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211 - 220 of 408 results for: ANTHRO

ANTHRO 202A: Ancient Civilizations: Complexity and Collapse (ANTHRO 102A)

How archaeology contributes to understanding prehistoric civilizations. How and why complex social institutions arose, and the conditions and processes behind their collapse. The development of monumental architecture, craft specialization, trade and exchange, and social stratification using examples from the archaeological record. (HEF II, III; DA-B)
Terms: not given this year, last offered Autumn 2010 | Units: 3-5 | Grading: Letter (ABCD/NP)

ANTHRO 203A: Human Osteoarchaeology (ANTHRO 103A)

The course will cover the methodological and theoretical backgrounds to human osteoarchaeology, introduce the student to the chemical and physical characteristics of bone, and to the functional morphology of the human skeleton. Classes will consist of a taught component that outlines how osteoarchaeologists reconstruct individual life-histories based on age, sex etc.; this is combined with hands-on identification of different skeletal elements and the markers used to inform the analytical methods. Additional scientific methodologies are also introduced that increasingly form a major component of human osteoarchaeology.
Terms: not given this year, last offered Spring 2014 | Units: 5 | Grading: Letter or Credit/No Credit

ANTHRO 204: Language and Culture (ANTHRO 4)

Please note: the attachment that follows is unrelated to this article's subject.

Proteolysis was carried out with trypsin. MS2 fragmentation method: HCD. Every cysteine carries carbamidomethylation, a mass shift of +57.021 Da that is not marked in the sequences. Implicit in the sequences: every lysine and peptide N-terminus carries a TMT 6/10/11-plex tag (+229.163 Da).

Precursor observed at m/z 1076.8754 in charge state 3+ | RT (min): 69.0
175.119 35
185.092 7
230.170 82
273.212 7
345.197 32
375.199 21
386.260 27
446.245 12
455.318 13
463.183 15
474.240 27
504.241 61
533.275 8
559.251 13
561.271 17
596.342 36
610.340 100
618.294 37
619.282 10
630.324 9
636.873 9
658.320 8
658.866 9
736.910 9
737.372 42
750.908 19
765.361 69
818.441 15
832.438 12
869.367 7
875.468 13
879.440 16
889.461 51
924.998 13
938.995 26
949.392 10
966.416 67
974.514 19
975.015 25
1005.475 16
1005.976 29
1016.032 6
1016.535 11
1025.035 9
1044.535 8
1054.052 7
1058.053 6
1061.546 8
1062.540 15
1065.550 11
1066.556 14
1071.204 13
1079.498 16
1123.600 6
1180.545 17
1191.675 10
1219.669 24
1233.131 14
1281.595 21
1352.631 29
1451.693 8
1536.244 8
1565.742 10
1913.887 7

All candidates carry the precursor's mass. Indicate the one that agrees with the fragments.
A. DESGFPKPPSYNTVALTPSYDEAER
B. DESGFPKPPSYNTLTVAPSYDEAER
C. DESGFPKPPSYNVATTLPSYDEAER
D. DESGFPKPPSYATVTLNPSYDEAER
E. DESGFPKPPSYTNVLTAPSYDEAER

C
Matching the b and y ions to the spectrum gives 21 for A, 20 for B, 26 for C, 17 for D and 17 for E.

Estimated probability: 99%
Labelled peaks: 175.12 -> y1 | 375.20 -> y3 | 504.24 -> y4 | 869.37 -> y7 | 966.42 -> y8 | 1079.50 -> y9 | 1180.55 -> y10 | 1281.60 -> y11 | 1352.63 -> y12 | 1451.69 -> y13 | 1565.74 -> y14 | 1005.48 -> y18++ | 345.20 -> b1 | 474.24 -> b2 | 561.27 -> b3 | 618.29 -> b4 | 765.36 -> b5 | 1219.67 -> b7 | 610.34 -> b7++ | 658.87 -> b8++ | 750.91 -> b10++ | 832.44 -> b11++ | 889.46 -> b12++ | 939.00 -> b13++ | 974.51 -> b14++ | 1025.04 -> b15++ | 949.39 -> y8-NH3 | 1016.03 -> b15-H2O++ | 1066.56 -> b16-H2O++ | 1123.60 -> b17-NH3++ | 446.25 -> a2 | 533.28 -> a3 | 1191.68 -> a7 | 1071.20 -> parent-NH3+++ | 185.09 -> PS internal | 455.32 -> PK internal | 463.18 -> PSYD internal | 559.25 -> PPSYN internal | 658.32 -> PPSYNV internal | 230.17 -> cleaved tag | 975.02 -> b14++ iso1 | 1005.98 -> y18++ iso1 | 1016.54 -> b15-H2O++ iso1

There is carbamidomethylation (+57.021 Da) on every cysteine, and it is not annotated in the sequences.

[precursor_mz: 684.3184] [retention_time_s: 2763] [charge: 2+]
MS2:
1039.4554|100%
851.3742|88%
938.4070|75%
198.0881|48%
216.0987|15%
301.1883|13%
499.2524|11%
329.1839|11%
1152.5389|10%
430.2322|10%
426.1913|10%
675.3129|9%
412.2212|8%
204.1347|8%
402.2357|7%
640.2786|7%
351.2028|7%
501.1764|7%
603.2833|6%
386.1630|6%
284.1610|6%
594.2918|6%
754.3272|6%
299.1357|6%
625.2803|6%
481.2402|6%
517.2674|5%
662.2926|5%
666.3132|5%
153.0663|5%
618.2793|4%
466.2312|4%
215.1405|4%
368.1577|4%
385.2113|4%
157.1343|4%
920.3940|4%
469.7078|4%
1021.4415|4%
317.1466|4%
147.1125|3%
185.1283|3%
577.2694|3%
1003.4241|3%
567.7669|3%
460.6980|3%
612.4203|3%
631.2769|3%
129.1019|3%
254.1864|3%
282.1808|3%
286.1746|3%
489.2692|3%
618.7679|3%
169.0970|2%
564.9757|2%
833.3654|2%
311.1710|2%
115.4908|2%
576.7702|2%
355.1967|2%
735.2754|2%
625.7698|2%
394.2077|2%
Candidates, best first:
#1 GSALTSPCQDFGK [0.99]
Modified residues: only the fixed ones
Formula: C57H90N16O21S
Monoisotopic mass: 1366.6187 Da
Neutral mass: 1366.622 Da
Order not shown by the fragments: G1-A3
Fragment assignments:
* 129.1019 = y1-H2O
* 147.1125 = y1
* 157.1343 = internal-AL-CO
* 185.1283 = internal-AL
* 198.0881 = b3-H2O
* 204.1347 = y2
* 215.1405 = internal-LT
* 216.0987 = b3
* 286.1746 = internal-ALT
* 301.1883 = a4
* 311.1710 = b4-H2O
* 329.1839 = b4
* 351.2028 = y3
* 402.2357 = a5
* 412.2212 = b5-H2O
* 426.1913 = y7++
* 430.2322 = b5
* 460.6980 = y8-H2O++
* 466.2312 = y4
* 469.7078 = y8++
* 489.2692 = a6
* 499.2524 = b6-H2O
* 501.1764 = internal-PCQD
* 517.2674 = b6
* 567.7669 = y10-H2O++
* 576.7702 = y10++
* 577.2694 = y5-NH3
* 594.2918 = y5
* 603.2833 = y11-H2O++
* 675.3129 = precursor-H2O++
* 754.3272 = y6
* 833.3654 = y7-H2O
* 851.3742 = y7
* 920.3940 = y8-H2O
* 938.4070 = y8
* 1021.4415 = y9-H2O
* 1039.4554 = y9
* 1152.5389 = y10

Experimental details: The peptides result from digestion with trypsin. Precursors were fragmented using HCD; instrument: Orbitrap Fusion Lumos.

Comparative approach, using examples from many languages. Emphasis is on generally non-Western speech communities. Topics include: the structure of language; the theory of signs; vocabulary and culture; grammar, cognition, and culture (linguistic relativism and determinism); encodability of cultural information in language; language adaptiveness to social function; the ethnography of speaking; registers; discourse (conversation, narrative, verbal art); language and power; language survival and extinction; and linguistic ideology (beliefs about language).
Terms: not given this year, last offered Autumn 2014 | Units: 4-5 | Grading: Letter (ABCD/NP)

ANTHRO 205: Ancient Cities in the New World (ANTHRO 105)

Preindustrial urbanism as exemplified by prehispanic New World societies. Case studies: the central and southern highlands of Mesoamerica, and the Maya region. Comparative material from highland S. America.
Terms: not given this year, last offered Winter 2011 | Units: 3-5 | Grading: Letter (ABCD/NP)

ANTHRO 205A: Archaeological Fieldwork: Critical Analysis and Practical Application (ANTHRO 105A)

This introduction to archaeological fieldwork involves both field and seminarncomponents, each component meeting once per week. During the field sessions,nwe will investigate an archaeological site on campus using methods of survey,nmapping, testing, and excavation (digging, recording units/features, profilenillustration). In seminar, we will critically examine archaeological fieldworknthrough reading, writing, and discussion, exploring topics such as history ofnarchaeological excavation, production of archaeological knowledge, disjuncturenbetween theory and practice, reflexive methodologies, ethics, collaboration, andnspecialization. No experience necessary, but students with fieldwork experiencenare welcome.
Terms: not given this year, last offered Spring 2013 | Units: 2-3 | Grading: Letter or Credit/No Credit